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J Infect Dis. 2014 Nov 1;210 Suppl 1:S347-52. doi: 10.1093/infdis/jiu060.

Switch from oral to inactivated poliovirus vaccine in Yogyakarta Province, Indonesia: summary of coverage, immunity, and environmental surveillance.

Author information

1
National Institute of Health and Research Development.
2
Yogyakarta Provincial Health Office.
3
National Polio Laboratory Biofarma, Bandung, Indonesia.
4
Ministry of Health, Jakarta.
5
Provincial Health Laboratory.
6
Department of Child Health, Faculty of Medicine, Gadjah Mada University, Yogyakarta.
7
World Health Organization, Country Office, Jakarta.
8
National Institute for Health and Welfare, Helsinki, Finland.
9
World Health Organization, Geneva, Switzerland.
10
Centers for Disease Control and Prevention, Atlanta, Georgia.

Abstract

BACKGROUND:

Inactivated poliovirus vaccine (IPV) is rarely used in tropical developing countries. To generate additional scientific information, especially on the possible emergence of vaccine-derived polioviruses (VDPVs) in an IPV-only environment, we initiated an IPV introduction project in Yogyakarta, an Indonesian province. In this report, we present the coverage, immunity, and VDPV surveillance results.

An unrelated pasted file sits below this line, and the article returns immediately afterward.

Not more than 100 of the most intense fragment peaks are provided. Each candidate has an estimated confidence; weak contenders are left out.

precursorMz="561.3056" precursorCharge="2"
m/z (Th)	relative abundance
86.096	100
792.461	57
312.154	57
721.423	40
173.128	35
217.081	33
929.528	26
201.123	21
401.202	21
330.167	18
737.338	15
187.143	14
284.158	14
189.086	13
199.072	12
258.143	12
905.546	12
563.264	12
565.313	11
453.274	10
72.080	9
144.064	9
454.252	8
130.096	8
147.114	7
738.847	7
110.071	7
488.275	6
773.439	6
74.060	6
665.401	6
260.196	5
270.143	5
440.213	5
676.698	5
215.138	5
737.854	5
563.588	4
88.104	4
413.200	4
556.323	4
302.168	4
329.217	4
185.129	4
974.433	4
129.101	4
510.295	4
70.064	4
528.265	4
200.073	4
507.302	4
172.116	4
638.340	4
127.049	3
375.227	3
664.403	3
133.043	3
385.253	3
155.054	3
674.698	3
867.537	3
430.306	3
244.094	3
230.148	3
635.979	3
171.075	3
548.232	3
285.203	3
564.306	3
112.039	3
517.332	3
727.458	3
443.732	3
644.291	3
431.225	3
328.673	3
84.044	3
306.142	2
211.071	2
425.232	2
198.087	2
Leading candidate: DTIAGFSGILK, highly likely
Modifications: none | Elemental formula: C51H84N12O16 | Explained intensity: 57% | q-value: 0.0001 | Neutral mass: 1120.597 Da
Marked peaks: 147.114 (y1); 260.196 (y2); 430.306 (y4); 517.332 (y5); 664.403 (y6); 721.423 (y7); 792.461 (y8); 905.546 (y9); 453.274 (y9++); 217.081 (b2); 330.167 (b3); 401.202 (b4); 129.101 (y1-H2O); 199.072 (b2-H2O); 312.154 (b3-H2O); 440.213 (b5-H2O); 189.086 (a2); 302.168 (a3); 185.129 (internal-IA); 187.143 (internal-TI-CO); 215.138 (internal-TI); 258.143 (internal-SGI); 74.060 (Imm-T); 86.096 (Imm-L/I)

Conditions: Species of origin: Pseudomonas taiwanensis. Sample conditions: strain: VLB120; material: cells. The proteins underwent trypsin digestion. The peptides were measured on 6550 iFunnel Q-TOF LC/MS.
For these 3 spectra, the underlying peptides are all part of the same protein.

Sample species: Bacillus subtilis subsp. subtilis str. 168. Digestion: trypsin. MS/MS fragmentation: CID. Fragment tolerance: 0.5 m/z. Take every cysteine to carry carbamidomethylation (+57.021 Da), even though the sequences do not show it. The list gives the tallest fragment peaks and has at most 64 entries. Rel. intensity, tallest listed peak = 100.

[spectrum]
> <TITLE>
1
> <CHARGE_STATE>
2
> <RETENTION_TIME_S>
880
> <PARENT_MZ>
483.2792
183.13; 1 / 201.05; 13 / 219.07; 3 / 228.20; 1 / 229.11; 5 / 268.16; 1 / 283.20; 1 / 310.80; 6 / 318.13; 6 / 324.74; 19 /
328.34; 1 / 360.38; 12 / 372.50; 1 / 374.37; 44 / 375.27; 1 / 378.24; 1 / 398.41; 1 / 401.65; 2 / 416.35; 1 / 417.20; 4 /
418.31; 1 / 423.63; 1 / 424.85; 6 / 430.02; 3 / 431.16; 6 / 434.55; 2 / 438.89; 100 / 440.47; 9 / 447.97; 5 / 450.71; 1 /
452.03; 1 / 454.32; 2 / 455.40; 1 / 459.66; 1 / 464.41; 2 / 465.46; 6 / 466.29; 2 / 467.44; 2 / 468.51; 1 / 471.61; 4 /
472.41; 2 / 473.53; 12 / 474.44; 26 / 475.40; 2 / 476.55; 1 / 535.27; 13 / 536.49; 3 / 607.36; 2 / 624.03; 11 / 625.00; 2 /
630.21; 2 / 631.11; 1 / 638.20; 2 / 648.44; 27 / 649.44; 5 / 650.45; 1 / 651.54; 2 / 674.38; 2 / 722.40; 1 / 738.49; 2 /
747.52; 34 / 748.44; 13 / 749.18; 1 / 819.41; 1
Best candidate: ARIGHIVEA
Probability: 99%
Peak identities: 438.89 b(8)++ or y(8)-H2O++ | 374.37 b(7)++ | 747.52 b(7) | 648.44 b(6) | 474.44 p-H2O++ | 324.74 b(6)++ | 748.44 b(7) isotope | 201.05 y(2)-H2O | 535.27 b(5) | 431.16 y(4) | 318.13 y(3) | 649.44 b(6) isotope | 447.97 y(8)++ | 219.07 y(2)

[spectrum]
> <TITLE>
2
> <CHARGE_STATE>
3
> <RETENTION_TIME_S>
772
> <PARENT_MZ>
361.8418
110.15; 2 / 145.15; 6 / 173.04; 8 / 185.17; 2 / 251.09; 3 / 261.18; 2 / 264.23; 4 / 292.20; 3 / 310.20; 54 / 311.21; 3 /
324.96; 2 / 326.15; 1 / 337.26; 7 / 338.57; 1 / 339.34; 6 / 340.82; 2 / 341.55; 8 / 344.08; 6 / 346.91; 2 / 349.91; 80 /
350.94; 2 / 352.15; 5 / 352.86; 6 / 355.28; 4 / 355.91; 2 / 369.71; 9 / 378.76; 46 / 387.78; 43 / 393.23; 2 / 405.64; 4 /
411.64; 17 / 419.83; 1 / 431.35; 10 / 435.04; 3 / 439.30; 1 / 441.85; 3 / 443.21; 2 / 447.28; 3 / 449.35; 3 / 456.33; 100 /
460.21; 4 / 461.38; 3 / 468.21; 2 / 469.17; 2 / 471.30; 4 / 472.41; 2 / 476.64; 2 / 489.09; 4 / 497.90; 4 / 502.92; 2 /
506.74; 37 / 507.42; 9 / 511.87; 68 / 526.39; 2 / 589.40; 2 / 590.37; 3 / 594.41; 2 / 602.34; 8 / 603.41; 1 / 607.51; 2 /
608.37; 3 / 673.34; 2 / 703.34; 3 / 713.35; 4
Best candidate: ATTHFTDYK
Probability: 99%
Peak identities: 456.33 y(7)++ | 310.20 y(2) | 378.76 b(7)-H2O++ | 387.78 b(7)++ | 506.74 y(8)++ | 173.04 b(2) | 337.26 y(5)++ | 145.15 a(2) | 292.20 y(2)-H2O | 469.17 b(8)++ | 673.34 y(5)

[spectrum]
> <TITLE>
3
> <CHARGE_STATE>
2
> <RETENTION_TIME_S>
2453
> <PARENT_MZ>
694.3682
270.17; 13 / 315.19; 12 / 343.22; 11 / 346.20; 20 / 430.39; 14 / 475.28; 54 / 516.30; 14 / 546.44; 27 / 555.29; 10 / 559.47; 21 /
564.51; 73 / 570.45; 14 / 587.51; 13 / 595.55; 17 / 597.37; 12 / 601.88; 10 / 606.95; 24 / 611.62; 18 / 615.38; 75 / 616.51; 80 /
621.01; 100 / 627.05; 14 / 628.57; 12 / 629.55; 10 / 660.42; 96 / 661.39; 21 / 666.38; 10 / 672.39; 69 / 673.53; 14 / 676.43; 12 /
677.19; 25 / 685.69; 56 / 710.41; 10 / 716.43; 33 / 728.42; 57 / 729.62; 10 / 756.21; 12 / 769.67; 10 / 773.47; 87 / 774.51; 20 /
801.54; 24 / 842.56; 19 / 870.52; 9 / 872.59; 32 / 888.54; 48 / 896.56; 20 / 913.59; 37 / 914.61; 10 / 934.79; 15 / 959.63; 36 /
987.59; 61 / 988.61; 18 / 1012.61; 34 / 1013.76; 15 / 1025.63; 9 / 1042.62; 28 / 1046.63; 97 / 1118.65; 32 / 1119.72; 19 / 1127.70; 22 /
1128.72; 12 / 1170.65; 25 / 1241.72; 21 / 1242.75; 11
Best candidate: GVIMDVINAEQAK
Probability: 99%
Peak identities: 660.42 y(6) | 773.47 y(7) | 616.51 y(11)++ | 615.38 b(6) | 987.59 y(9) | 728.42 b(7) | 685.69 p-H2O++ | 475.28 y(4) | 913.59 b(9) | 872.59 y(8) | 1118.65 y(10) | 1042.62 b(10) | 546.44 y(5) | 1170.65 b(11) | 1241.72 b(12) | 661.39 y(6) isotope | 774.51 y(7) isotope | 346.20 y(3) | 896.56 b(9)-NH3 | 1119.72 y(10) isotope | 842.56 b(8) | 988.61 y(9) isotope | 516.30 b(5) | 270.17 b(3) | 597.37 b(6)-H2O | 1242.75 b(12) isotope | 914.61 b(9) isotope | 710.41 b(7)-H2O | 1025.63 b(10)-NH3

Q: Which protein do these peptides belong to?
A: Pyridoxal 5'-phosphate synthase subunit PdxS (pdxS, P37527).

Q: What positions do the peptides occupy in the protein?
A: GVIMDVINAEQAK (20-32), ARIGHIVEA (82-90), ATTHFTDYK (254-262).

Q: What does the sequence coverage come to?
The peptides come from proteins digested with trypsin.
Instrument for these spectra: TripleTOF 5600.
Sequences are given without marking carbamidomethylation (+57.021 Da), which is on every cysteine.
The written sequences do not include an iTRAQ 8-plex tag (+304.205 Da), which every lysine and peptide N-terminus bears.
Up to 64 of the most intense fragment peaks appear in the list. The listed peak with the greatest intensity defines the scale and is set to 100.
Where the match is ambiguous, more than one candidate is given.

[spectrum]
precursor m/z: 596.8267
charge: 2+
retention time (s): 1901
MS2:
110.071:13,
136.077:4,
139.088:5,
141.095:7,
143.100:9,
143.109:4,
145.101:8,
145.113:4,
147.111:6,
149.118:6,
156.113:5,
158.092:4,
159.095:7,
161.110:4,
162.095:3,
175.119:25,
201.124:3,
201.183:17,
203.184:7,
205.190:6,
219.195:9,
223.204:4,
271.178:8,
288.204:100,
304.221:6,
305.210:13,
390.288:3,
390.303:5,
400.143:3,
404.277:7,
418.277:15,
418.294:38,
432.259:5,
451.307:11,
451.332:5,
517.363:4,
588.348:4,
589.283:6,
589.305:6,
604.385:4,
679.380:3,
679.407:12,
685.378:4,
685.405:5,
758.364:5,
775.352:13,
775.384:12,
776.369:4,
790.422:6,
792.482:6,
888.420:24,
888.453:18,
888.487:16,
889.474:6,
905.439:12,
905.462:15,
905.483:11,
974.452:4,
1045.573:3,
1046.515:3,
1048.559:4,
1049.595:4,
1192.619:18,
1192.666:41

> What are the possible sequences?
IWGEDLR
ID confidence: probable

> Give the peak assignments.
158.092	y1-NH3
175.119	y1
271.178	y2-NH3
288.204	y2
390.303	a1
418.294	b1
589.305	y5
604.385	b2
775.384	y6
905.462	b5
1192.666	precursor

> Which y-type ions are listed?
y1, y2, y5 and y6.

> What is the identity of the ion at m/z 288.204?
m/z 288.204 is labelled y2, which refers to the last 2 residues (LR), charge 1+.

METHODS:

In Yogyakarta, we established environmental surveillance starting in 2004; and conducted routine immunization coverage and seroprevalence surveys before and after a September 2007 switch from oral poliovirus vaccine (OPV) to IPV, using standard coverage and serosurvey methods. Rates and types of polioviruses found in sewage samples were analyzed, and all poliovirus isolates after the switch were sequenced.

RESULTS:

Vaccination coverage (>95%) and immunity (approximately 100%) did not change substantially before and after the IPV switch. No VDPVs were detected. Before the switch, 58% of environmental samples contained Sabin poliovirus; starting 6 weeks after the switch, Sabin polioviruses were rarely isolated, and if they were, genetic sequencing suggested recent introductions.

CONCLUSIONS:

This project demonstrated that under almost ideal conditions (good hygiene, maintenance of universally high IPV coverage, and corresponding high immunity against polioviruses), no emergence and circulation of VDPV could be detected in a tropical developing country setting.

KEYWORDS:

immunization; polio; poliovirus circulation

PMID:
25316854
DOI:
10.1093/infdis/jiu060
[Indexed for MEDLINE]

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